The first time I head the term The Poisoner, was while listening to modern horror fiction in 2010. It was a story by Holly Day, on the podcast, Pseudopod, one of my favorites to listen to while I carve or paint. I was struck by this story. A tale of a woman who knows which plants kill and which plants can cure, but she has a mad lust for the killing variety, and for witnessing death. She is the witch in the wood, the senseless murderer, the ungodly follower of evil for the sake of evil. She is a deviant. She is the Poisoner.
Recently, as is no news to anyone, there has been an intense amount of challenge and struggle. There is a deep fear building up, like the poison from the narcissus bulbs thrown in the well by the Poisoner. Fear, both real and imagined, permeates our social media, or newspapers and our daily conversations. It is horrifying, exhausting and stressful. It means life or death to some, and brings on mental health struggles in others. It has shown us where deep rifts were covered by thin carpet, barely allowing us to cross, and where in each of us there lies poisoned wells.
Many have written pieces on self care during these times, and these come deeply appreciated. People write of bane work, hexing and cursing with new fervor, further causing rifts and divides as some camp on the side of "do no harm! You go too far!" And some holler back from the other side, "we're fighting for our lives! You cannot understand, you cannot see us."
I'm not saying anything new here, anything original, I'm just so impressed. Impressed at how many powerful, wonderous people there are in our communities locally and at large. And I want to make an offering. I want to give you the power of the Poisoner. The reason she exists is because of the fear. The fear of the "other". She exists because what is medicine is also poison in large doses. They say that hexing is the tool of the oppressed. So then let's hex, let's introduce ourselves to the poison plants, and understand them. Like knowing the darkest parts of ourselves, let us know all the uses and magic of the plants, including the dark ones. Knowledge is a type of power after all.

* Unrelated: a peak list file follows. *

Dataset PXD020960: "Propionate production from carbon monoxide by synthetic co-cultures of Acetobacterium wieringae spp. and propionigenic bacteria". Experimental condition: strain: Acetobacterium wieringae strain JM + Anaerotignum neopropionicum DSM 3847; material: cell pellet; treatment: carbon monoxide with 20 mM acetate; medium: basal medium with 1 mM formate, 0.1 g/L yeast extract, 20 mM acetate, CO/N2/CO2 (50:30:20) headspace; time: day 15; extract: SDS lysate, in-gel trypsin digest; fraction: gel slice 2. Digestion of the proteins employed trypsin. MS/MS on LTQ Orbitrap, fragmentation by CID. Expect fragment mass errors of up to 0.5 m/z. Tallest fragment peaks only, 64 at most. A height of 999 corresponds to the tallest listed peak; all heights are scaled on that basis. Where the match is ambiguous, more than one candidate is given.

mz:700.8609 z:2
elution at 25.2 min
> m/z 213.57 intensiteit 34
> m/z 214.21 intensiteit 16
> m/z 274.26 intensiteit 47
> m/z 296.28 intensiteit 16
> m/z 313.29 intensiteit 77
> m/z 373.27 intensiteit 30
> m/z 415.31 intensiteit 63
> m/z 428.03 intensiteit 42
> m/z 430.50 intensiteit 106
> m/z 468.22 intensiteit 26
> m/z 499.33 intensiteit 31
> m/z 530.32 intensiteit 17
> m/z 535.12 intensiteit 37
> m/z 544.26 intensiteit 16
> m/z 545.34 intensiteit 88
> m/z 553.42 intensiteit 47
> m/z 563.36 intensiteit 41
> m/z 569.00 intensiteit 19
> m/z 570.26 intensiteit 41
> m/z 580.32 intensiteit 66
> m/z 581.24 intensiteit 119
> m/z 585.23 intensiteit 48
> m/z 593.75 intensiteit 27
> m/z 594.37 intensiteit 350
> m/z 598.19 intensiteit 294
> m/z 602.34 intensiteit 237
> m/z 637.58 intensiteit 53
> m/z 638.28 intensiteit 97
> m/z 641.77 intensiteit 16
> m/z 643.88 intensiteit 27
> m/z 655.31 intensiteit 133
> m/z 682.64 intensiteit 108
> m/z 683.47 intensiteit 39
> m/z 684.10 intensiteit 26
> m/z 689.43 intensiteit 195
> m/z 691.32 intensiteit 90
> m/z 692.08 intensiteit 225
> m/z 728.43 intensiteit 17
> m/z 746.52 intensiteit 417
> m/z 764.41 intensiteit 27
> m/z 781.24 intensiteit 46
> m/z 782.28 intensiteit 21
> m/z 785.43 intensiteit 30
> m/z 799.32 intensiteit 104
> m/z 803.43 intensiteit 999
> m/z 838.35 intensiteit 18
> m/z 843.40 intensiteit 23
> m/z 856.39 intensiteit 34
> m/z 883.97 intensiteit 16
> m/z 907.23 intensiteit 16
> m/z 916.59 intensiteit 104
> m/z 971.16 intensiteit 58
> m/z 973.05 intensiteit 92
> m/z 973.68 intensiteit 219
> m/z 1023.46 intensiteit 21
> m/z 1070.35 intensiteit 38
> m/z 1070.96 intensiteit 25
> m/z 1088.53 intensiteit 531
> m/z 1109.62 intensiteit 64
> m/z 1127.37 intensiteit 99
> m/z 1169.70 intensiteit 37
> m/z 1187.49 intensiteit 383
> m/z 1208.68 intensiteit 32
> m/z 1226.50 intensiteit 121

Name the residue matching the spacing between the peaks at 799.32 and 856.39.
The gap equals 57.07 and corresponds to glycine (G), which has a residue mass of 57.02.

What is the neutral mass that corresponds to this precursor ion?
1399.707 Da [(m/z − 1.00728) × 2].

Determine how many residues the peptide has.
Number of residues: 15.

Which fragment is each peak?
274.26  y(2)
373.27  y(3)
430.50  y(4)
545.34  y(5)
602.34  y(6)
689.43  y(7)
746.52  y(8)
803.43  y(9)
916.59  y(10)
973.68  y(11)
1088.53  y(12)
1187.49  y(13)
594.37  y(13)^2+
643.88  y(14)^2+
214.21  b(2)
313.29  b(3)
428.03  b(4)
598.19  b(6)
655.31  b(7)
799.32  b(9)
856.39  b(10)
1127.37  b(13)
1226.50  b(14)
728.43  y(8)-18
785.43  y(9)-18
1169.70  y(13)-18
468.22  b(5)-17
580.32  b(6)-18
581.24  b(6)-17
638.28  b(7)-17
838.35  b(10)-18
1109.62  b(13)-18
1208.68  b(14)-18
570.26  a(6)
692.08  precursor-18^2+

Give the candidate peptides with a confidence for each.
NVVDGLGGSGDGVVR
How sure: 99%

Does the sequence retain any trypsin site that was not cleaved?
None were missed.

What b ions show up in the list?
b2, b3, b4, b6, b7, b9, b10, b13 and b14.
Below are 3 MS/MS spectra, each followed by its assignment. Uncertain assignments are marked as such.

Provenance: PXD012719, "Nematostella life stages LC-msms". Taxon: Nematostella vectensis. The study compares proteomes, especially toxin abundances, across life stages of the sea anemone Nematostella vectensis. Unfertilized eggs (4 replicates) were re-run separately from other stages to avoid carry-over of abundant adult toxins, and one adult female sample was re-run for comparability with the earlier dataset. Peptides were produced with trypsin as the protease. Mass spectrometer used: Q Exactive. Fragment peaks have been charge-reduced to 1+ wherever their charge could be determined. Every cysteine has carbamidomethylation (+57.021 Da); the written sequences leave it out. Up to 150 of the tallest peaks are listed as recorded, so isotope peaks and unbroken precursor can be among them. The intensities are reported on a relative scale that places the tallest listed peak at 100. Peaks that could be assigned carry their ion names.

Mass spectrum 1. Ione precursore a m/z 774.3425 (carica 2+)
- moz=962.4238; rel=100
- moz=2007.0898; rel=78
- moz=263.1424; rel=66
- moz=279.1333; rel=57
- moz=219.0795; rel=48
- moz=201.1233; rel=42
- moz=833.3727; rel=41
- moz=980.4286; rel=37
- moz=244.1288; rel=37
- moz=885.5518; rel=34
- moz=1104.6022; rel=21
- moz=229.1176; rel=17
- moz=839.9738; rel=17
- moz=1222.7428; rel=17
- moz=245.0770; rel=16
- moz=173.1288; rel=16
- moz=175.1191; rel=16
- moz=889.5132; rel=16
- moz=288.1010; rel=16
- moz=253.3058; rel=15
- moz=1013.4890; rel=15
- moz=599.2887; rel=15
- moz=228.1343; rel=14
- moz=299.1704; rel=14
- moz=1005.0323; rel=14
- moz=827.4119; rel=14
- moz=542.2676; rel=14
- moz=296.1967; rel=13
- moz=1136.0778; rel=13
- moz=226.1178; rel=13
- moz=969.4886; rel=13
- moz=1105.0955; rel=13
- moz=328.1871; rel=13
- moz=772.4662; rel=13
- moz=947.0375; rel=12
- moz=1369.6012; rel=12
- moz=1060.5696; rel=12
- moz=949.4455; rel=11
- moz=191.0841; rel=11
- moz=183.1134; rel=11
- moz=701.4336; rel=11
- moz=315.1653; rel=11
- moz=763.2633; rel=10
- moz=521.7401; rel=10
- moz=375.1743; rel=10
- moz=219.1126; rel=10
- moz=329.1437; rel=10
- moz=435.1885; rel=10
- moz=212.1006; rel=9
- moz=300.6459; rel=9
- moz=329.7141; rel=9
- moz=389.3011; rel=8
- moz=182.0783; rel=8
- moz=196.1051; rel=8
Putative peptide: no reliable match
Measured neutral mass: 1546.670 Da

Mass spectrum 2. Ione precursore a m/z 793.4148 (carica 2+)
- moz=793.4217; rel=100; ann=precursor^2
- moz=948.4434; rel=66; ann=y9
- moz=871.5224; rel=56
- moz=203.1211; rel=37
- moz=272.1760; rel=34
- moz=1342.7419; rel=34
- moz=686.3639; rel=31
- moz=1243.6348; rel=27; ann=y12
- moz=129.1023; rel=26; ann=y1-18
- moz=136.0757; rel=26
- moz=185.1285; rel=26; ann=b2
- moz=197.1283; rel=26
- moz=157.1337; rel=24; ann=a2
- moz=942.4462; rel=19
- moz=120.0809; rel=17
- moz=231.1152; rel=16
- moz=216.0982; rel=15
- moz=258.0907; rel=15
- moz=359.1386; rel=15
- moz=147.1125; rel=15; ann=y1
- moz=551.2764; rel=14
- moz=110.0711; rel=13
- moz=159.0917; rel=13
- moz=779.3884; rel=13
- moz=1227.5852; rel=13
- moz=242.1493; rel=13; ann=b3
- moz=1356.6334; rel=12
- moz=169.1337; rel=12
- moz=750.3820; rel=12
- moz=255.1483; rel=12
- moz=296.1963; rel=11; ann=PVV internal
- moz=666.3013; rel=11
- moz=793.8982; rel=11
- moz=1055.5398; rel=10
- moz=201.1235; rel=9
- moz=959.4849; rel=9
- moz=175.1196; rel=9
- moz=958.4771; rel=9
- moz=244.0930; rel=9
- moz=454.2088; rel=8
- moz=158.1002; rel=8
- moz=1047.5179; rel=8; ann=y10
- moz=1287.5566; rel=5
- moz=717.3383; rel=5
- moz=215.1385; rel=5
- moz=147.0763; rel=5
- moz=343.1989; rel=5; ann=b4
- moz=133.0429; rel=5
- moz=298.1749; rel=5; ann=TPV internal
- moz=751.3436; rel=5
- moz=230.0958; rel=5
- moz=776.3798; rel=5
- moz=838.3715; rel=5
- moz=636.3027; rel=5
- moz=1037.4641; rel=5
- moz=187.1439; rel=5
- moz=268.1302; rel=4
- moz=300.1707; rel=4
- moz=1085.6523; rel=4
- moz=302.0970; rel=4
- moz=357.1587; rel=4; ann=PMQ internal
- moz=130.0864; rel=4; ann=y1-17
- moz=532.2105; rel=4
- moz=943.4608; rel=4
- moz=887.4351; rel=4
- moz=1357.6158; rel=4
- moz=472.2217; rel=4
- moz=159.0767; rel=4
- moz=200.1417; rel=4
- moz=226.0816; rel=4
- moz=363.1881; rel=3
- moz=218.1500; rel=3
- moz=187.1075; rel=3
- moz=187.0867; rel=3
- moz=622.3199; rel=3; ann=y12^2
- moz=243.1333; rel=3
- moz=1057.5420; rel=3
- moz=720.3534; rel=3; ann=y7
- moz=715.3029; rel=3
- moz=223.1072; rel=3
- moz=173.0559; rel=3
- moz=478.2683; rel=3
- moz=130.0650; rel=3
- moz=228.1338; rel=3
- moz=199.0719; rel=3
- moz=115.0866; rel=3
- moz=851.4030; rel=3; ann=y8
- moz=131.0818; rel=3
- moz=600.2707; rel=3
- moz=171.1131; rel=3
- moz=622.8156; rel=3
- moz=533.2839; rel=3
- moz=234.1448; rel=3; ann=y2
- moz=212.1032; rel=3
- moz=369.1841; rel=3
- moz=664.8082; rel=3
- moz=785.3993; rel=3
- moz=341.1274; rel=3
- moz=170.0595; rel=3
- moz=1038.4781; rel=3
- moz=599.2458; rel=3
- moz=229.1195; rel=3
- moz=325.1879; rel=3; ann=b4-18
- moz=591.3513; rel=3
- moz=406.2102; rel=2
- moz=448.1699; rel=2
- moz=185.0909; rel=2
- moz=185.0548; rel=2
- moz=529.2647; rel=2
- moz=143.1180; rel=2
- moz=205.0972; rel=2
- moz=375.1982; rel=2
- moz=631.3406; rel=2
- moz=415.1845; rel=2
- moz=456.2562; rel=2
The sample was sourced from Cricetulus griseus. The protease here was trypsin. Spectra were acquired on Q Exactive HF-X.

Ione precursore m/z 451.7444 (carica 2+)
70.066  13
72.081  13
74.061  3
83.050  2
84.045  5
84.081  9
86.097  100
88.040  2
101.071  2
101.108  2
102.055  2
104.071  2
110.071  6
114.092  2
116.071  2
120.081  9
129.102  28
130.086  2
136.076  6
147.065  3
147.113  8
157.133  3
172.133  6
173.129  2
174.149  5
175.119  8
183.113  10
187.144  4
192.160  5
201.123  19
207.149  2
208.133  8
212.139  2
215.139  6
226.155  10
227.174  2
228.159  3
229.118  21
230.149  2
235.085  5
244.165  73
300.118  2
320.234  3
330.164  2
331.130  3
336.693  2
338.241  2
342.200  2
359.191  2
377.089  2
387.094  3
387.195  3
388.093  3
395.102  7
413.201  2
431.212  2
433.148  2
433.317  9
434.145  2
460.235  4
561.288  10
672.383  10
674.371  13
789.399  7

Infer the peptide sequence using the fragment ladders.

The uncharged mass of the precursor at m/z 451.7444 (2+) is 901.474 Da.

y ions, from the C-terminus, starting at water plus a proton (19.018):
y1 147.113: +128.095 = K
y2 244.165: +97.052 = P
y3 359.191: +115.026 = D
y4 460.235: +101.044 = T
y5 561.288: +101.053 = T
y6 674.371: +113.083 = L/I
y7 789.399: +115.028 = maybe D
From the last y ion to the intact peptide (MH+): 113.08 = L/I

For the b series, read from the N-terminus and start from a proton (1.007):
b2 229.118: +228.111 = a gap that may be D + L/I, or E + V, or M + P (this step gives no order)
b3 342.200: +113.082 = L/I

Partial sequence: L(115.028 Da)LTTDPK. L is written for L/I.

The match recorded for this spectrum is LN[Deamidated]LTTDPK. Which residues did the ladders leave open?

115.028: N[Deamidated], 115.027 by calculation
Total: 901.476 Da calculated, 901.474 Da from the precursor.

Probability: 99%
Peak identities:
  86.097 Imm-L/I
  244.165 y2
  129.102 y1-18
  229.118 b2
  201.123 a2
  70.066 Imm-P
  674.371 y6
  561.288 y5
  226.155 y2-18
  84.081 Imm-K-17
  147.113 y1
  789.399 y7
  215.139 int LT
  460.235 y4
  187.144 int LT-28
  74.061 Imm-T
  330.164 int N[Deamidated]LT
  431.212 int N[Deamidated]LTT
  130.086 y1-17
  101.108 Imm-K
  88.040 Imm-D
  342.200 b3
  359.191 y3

It does not mean that we are violent when we learn self defense. It doesn't mean we are sluts when we learn which herbs bring on the blood. It doesn't mean we are Poisoners when we learn the poison plants. It means we know. It means we're not defenseless. It means that we are empowered. It means that there are great threats that exist. To our health, happiness, and to some, our very lives. We are becoming wiser. This is my offering.
I'll be teaching "The Poison Plants" at Raven and Crone this Sunday. If you're local to the Asheville area, I hope I see you there. If you can't I'll make the PDF of the booklet I wrote available for donation in my store.
Many have made lists and posts of things we can do to care for ourselves and others, radical acts of self care and community support, personal work and rising to try and be real, grounded, humble allies to our friends who are queer, POC, differently abled and/or in danger under this new administration. The ones of us who have been studying plants and ALL of their uses are needed now. We've always been needed, but now there is a pressing feeling that we have work to do. Those of us who can do it. Now is the time.
<<some important things (but obvi not all)>>
Herbs for Resistance by Janet Kent
Self Care: Wort Cunning
This great piece by the amazing Rae about Relentless Self Love
Sarah Anne Lawless's, "Awakening from the Dream to the Nightmare of Reality."
Self Care under Capitalism
This excellent list: The Witches Resistance Action List
Poison Path Resource Guide
Very good piece about the ethics of hexing <<TW for almost everything>>